It's billed as Scorched Earth but I think it wants to be called Fubar now. The previous title came from a time when the play hinged on someone getting their feet set on fire (which I think I stole from another play) and when they came back in a second act as a robot angel.
Neither of these things are still in the script.
Probably for the best.
My interest recently has been in non-traditional texts so it is satisfying to draw a line under this Play (which a capital P). It's been sitting around with me for a while. And now it doesn't have any notes in it that say I DUNNO or OH LOOK IT JUST ENDS or ARRRRGH WHAT?
Which is good.
It’s hard, man. I’ve found it far easier (though still not simple) to stage a thesis or create a bit of atmosphere than to wrought something cohesive with its own internal logic. A kick ass lighting design or a clever chorus line of ukulele playing tadpoles can't make it interesting. It’s out on its own. Playwrights. Respect.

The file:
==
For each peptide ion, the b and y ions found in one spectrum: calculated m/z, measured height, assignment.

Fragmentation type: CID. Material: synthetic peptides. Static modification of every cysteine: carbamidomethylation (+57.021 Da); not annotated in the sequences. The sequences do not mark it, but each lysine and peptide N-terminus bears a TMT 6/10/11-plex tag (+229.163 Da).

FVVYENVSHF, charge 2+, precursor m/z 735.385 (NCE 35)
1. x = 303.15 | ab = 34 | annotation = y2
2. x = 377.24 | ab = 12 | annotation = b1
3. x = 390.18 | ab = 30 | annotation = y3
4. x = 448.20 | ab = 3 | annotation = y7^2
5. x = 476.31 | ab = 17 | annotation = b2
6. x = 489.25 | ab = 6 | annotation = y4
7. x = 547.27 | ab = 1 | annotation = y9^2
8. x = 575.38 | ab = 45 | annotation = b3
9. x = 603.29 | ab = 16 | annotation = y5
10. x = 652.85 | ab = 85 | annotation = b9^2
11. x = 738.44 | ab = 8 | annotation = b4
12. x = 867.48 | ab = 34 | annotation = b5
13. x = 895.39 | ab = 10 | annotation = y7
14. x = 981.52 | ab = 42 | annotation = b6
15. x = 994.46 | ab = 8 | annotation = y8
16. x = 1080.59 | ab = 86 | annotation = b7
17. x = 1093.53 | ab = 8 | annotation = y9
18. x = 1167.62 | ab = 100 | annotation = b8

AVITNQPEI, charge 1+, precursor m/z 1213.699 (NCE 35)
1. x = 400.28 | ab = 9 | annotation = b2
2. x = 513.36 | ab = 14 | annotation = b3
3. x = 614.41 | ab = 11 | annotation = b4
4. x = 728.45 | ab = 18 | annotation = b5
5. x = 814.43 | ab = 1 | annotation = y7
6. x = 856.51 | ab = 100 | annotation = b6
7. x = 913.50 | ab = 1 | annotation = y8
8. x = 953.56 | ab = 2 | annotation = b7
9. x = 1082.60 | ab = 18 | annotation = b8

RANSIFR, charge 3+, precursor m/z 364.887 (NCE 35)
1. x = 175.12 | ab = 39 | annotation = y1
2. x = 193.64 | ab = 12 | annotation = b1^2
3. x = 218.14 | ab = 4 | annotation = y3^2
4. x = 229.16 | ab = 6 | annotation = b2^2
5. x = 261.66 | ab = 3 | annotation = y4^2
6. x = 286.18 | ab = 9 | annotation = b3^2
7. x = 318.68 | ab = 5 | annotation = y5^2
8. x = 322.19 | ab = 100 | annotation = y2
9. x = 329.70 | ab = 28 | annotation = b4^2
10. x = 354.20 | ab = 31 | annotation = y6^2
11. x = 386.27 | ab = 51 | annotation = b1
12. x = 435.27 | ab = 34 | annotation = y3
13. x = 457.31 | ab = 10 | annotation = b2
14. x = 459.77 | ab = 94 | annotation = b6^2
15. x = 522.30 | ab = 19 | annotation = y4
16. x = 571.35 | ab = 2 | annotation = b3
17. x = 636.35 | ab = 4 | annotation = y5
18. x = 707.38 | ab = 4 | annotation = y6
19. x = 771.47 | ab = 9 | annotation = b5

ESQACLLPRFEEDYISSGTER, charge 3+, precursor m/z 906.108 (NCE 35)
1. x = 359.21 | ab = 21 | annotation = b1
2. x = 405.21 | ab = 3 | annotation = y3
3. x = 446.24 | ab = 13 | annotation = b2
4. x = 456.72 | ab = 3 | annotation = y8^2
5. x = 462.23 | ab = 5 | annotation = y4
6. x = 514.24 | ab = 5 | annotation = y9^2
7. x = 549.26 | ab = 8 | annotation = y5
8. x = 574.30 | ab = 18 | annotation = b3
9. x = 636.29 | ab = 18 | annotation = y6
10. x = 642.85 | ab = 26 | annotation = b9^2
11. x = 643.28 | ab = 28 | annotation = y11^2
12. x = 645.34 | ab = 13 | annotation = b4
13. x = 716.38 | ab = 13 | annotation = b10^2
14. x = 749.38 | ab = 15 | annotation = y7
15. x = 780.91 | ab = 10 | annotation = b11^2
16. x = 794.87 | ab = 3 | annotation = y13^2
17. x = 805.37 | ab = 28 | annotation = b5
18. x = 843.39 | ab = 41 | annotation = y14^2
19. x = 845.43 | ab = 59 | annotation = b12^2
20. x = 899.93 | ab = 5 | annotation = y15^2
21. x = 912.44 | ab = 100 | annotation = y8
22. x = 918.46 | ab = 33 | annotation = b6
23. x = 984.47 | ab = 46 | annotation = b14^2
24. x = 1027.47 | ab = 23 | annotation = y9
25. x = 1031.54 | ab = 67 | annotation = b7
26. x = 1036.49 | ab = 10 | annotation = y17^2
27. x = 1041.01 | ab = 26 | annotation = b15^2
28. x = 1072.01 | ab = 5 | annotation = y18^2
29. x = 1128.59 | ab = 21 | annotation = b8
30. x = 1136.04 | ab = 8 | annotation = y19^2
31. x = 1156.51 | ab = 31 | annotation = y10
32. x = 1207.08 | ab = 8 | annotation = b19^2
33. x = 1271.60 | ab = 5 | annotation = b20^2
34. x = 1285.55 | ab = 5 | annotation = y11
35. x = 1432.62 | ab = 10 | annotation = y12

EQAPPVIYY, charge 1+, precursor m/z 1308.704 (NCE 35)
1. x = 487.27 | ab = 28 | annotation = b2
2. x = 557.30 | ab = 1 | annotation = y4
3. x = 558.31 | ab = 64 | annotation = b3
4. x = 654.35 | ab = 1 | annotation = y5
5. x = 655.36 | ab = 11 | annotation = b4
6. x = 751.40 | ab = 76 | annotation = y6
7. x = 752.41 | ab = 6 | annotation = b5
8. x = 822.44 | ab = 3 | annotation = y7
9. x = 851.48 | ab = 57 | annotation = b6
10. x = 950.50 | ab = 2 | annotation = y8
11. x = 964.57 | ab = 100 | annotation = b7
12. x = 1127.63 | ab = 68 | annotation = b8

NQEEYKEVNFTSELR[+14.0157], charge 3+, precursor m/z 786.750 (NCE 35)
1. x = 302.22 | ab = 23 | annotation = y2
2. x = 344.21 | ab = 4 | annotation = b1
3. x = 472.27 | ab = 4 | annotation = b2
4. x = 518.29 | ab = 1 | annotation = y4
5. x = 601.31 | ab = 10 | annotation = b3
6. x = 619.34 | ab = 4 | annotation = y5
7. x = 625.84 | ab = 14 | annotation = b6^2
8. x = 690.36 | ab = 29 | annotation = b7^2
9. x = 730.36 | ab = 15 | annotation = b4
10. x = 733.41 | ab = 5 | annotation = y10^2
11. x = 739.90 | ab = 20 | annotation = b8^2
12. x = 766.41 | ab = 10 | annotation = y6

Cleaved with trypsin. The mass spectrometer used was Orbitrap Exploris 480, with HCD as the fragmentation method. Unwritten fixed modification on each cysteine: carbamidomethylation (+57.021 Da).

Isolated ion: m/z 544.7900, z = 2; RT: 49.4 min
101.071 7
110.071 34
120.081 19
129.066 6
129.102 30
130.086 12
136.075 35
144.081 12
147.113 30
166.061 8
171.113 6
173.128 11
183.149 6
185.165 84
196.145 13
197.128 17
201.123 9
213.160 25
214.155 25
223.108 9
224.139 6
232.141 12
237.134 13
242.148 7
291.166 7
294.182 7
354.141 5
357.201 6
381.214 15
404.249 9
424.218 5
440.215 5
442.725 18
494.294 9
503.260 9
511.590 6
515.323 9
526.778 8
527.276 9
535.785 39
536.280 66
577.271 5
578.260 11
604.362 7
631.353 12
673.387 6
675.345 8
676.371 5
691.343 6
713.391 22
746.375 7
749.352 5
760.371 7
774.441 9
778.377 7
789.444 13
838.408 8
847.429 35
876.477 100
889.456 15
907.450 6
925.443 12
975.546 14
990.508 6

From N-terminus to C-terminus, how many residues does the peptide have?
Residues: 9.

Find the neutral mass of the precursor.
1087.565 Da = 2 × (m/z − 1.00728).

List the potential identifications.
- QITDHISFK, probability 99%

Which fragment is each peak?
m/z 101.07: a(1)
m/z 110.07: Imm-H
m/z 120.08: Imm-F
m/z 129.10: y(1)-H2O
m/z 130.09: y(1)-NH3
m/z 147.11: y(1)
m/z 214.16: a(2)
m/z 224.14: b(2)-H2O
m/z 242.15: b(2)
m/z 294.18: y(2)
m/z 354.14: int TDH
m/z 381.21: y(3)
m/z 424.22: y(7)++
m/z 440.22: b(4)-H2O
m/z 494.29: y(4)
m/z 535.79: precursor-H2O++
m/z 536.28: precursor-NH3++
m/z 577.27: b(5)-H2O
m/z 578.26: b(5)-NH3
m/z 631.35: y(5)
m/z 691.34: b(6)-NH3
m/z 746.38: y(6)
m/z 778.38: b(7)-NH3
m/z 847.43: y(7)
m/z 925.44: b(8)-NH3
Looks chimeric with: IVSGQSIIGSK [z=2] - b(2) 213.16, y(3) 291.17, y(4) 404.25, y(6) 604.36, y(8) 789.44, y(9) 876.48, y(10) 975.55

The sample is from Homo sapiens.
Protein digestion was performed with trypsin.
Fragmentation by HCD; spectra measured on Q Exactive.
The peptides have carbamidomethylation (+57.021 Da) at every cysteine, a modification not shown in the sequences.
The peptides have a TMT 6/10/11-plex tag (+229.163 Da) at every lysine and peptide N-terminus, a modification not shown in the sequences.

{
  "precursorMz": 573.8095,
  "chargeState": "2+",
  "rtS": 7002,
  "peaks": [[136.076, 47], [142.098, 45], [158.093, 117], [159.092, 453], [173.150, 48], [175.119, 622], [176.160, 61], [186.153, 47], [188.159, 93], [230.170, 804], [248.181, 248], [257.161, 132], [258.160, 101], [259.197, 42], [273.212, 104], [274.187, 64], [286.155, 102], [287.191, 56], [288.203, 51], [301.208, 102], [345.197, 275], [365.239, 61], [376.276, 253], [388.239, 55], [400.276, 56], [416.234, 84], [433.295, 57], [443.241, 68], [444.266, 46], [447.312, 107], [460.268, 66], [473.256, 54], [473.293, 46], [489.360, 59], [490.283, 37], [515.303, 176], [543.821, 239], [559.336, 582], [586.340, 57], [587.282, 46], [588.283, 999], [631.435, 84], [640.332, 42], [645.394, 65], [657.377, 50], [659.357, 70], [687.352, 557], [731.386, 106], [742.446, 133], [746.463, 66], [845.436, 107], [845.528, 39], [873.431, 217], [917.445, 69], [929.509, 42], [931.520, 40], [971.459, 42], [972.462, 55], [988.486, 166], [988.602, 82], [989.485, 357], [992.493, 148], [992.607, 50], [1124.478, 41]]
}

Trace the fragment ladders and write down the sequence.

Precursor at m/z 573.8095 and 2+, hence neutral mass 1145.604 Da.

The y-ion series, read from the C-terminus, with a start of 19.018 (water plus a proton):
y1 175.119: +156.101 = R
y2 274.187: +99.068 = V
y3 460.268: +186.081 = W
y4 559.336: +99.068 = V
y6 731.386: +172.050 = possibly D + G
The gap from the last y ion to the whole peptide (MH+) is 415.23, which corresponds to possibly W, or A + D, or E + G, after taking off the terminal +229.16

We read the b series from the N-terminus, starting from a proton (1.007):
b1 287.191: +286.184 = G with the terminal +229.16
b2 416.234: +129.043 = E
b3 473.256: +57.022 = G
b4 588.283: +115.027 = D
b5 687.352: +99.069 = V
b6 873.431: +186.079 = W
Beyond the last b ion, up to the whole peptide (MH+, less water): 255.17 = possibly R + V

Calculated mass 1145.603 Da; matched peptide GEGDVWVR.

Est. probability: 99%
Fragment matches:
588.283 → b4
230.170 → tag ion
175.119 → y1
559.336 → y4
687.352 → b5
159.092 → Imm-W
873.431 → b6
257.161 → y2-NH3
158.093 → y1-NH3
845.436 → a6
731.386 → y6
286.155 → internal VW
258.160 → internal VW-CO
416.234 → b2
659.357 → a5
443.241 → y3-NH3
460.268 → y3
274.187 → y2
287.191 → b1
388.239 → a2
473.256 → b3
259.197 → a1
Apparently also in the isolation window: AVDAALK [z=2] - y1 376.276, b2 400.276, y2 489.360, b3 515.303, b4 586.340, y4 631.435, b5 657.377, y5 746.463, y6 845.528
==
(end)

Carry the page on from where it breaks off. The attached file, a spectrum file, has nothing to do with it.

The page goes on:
I'm looking forward to watching director Alasdair Hunter work on it. Al's pulled in a great cast Tori Burgess, Janette Foggo and Alfie Wellcoat.
This will be the first time I’ve had a full length Play (note the capital P) read in public. I’m not sure what to expect from having a room full of other people sitting inside my head for an extended period of time.
Can you tell how tentative I am?
A few things that have informed the piece
- Kew Garden is on the Heathrow airport flight path.
- Awkwardly in the hot house, tapping away a dirty wee story about pitcher plants.
- Harry Harlow and his rhesus monkeys.
- A lot of terrible YA fiction I can’t stop myself from reading.
- Excellent support from Dominic Hill for helping to scoop out the initial idea and Rob Drummond for helping me find the Play (not the capital P)’s central question and a wee bit of Lucy Kirkwood who probably enjoys a dystopian landscape even more than I do.
Here's some pics I took from a research trip to Kew.